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      Risk assessment of Salmonella in Danish meatballs produced in the catering sector.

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          A modular process risk model approach was used to assess health risks associated with Salmonella spp. after consumption of the Danish meatball product (frikadeller) produced with fresh pork in a catering unit. Meatball production and consumption were described as a series of processes (modules), starting from 1.3kg meat pieces through conversion to 70g meatballs, followed by a dose response model to assess the risk of illness from consumption of these meatballs. Changes in bacterial prevalence, concentration, and unit size were modelled within each module. The risk assessment was built using observational data and models that were specific for Salmonella spp. in meatballs produced in the catering sector. Danish meatballs are often pan-fried followed by baking in an oven before consumption, in order to reach the core temperature of 75°C recommended by the Danish Food Safety Authority. However, in practice this terminal heat treatment in the oven may be accidentally omitted. Eleven production scenarios were evaluated with the model, to test the impact of heat treatments and cooling rates at different room temperatures. The risk estimates revealed that a process comprising heat treatment of meatballs to core temperatures higher than 70°C, and subsequent holding at room temperatures lower than 20°C, for no longer than 3.5h, were very effective in Salmonella control. The current Danish Food Safety Authority recommendation of cooking to an internal temperature of 75°C is conservative, at least with respect to Salmonella risk. Survival and growth of Salmonella during cooling of meatballs not heat treated in oven had a significant impact on the risk estimates, and therefore, cooling should be considered a critical step during meatball processing.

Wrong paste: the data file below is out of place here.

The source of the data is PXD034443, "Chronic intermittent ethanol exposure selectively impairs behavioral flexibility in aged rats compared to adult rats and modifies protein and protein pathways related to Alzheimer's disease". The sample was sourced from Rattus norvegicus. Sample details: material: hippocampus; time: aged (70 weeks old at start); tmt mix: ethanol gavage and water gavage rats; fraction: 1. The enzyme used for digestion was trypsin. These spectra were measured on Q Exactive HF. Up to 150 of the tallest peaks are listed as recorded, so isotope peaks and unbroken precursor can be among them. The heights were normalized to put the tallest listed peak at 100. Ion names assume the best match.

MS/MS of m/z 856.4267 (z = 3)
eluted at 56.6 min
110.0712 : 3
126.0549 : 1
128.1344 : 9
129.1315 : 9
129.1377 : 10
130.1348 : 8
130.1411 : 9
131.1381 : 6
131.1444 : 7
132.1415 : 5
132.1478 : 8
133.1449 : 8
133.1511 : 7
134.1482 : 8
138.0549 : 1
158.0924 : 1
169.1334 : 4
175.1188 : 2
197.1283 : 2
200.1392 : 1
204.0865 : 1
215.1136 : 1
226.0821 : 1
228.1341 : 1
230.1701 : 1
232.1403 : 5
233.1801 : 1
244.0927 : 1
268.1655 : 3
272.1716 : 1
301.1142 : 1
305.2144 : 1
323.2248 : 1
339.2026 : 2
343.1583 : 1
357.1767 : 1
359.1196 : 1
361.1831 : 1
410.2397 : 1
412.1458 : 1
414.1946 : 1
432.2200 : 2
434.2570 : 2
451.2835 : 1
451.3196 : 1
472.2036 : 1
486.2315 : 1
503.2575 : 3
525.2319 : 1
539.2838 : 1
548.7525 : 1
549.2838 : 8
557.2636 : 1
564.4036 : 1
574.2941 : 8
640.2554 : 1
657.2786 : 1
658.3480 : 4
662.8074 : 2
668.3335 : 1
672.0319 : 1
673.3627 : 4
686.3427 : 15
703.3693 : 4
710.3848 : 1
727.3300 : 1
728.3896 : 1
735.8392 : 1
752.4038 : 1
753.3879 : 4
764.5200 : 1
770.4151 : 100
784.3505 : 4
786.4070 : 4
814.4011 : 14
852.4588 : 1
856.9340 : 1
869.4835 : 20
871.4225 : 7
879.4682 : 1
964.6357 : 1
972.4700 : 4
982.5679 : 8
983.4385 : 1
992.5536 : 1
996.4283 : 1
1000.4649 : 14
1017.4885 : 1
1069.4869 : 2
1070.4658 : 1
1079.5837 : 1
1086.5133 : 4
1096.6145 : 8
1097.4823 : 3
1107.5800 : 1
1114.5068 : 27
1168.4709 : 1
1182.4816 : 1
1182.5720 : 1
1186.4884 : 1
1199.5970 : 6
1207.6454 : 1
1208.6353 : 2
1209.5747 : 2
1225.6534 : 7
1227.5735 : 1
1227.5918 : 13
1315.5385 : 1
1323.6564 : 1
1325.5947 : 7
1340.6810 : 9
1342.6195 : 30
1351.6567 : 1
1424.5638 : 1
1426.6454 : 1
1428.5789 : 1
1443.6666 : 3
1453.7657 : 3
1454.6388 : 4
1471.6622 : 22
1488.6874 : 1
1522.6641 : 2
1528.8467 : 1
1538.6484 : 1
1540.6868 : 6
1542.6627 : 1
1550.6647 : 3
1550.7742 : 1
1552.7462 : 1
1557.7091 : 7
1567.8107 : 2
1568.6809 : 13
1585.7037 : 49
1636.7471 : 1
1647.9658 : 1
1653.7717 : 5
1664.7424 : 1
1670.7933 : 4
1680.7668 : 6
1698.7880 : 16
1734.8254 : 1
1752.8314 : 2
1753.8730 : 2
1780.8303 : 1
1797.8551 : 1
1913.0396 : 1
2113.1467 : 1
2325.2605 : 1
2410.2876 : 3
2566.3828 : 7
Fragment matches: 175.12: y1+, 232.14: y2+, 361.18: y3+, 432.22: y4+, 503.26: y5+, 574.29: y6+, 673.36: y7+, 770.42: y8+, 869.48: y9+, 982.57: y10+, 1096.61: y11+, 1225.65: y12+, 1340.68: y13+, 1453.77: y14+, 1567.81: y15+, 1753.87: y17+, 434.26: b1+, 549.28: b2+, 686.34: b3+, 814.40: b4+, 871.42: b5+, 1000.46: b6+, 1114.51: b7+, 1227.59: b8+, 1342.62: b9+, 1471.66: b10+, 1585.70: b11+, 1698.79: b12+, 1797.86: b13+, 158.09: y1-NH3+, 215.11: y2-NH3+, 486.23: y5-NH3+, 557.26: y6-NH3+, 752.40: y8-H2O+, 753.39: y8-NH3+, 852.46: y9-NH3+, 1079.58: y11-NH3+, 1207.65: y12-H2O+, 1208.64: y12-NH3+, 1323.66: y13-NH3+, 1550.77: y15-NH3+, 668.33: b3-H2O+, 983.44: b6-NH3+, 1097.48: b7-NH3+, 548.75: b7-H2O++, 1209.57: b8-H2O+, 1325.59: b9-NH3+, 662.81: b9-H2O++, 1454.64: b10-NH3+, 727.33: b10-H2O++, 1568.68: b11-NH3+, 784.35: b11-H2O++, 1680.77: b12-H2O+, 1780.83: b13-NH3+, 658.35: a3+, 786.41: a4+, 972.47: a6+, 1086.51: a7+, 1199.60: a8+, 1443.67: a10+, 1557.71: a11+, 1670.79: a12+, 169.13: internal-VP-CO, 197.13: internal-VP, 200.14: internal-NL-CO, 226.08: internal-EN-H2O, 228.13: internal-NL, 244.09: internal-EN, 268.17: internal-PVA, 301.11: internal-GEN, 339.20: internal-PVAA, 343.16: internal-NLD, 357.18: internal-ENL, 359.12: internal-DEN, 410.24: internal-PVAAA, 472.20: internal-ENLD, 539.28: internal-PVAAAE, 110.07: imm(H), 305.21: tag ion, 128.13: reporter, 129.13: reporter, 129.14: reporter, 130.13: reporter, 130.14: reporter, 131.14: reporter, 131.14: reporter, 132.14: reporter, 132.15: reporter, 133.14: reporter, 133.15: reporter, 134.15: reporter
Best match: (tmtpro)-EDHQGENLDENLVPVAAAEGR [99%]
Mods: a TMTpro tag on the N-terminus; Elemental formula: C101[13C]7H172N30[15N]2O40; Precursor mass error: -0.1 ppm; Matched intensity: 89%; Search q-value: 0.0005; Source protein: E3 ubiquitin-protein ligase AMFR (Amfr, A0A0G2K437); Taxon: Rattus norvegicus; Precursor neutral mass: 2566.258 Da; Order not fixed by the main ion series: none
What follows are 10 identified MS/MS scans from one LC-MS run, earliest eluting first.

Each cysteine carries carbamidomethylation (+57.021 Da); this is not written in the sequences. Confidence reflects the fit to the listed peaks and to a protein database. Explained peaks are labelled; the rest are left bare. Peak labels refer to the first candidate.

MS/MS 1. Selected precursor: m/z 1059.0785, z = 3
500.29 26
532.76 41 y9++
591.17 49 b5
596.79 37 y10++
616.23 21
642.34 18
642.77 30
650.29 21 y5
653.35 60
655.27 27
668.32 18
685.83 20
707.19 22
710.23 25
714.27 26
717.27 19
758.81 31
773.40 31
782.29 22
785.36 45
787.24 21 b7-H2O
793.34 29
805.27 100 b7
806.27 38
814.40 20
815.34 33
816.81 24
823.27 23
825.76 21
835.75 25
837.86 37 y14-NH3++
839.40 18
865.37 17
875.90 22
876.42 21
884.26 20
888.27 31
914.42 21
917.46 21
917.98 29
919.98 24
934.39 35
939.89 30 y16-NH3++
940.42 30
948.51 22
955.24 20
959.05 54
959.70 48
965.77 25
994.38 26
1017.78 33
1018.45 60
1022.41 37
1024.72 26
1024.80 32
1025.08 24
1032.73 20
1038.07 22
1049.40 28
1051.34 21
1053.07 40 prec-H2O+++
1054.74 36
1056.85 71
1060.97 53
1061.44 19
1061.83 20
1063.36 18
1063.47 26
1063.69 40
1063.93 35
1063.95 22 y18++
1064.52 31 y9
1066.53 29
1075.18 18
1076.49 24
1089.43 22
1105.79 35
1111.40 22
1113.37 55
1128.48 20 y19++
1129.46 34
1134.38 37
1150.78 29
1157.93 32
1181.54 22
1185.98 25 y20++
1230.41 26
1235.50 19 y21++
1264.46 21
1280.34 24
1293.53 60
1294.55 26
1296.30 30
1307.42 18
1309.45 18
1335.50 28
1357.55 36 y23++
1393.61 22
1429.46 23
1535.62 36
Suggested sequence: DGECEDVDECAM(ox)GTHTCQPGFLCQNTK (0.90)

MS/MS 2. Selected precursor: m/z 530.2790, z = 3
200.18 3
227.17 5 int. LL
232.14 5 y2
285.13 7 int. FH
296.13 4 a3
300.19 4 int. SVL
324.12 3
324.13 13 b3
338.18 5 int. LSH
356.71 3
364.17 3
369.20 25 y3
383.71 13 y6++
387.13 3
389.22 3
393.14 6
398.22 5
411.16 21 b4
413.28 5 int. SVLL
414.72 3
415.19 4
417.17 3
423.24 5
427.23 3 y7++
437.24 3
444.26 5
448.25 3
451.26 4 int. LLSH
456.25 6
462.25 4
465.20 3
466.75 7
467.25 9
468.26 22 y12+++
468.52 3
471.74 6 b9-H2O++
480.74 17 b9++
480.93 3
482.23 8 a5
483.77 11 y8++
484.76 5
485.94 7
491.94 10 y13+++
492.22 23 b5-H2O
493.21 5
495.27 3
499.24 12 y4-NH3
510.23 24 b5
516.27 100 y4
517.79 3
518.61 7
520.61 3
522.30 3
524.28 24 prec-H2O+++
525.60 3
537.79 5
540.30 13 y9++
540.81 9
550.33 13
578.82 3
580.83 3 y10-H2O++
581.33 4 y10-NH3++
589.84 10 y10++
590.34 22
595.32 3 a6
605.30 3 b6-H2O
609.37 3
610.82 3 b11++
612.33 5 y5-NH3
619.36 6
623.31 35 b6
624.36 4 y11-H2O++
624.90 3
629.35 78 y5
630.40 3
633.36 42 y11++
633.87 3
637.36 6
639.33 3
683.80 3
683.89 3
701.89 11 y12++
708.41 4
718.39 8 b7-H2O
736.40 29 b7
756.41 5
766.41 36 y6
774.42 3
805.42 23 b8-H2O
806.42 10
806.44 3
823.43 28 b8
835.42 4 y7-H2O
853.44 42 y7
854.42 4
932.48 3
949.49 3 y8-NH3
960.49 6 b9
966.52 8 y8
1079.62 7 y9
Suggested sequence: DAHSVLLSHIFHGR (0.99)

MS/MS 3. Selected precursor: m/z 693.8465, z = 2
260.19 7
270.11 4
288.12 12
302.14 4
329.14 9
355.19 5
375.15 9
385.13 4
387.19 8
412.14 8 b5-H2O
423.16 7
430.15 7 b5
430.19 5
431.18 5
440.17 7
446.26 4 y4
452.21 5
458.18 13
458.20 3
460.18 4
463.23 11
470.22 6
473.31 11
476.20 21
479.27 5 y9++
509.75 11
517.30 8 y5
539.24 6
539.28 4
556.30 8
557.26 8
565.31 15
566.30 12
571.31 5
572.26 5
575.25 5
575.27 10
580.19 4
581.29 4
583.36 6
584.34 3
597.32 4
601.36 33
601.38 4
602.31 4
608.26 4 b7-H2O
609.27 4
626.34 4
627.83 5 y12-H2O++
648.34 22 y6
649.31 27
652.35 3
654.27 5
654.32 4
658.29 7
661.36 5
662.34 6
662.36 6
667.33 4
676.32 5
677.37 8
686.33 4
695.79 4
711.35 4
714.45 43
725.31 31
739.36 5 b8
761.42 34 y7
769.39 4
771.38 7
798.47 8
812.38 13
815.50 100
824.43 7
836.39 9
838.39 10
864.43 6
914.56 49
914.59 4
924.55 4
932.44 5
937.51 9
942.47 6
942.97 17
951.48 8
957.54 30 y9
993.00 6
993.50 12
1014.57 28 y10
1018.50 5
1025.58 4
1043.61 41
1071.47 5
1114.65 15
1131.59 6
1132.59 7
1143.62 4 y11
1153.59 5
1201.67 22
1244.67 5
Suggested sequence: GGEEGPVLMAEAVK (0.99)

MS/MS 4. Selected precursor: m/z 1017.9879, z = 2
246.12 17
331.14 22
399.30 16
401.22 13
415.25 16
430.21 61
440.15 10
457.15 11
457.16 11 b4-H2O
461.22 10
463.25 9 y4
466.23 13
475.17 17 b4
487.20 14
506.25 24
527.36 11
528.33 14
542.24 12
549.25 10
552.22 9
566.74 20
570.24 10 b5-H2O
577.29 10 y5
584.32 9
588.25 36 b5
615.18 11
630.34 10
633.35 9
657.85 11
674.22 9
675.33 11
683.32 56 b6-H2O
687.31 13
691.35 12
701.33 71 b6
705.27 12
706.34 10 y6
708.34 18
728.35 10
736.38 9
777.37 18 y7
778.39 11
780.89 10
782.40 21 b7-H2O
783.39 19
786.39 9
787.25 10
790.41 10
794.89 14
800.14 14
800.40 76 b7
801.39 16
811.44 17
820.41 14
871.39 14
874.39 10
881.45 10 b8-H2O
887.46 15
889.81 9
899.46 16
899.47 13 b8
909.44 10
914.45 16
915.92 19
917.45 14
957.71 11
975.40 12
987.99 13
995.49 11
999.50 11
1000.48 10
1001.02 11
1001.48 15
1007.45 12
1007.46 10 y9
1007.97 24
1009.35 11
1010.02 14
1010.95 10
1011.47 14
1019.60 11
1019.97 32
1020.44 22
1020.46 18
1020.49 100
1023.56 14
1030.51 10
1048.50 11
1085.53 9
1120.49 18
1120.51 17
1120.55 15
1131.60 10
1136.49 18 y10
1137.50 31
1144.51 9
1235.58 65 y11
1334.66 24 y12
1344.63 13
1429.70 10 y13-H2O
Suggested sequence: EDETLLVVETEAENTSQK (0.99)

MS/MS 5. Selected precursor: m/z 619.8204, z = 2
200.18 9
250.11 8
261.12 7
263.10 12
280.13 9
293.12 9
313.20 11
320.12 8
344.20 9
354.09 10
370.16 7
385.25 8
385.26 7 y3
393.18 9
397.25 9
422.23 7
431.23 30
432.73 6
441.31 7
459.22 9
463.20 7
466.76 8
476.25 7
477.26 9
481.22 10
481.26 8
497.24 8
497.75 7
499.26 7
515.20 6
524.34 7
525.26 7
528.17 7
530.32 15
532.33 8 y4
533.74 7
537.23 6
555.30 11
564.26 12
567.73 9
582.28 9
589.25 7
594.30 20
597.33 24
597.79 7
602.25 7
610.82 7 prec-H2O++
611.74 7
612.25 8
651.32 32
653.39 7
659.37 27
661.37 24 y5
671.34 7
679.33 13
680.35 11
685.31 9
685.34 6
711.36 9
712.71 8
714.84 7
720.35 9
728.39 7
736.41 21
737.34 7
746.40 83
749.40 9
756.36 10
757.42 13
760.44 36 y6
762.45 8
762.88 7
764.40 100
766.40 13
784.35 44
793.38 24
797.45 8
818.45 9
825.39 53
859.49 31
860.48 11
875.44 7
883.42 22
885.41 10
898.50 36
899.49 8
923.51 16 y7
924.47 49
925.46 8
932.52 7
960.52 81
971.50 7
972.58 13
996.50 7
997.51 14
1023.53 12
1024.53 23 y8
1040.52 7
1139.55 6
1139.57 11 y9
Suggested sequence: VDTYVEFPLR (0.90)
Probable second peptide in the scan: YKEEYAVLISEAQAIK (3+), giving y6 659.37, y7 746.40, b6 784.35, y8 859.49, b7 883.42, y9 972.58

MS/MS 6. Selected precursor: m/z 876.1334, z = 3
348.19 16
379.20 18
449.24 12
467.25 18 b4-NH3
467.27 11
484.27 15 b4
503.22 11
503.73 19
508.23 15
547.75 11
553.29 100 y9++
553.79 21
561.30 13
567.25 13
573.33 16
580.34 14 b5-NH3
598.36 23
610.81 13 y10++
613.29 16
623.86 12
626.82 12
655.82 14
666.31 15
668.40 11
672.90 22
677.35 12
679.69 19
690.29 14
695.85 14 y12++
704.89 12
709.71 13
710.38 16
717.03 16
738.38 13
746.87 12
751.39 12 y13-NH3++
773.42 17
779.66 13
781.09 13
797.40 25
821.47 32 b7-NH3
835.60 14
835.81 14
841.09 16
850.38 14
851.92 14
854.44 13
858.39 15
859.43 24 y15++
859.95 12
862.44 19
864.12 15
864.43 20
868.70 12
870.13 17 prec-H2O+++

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          Author and article information

          Int. J. Food Microbiol.
          International journal of food microbiology
          Elsevier BV
          Mar 02 2015
          : 196
          [1 ] National Food Institute, Technical University of Denmark, Mørkhøj Bygade 19, DK-2860 Søborg, Denmark.
          [2 ] Department of Food Science, School of Environmental and Biological Science, Rutgers University, 65 Dudley Road, Food Science Building, Room 207, New Brunswick, NJ 08901-8520, USA.
          [3 ] National Food Institute, Technical University of Denmark, Søltofts Plads, Bygning 221, DK-2800 Kgs. Lyngby, Denmark.
          [4 ] National Food Institute, Technical University of Denmark, Mørkhøj Bygade 19, DK-2860 Søborg, Denmark. Electronic address: tibha@food.dtu.dk.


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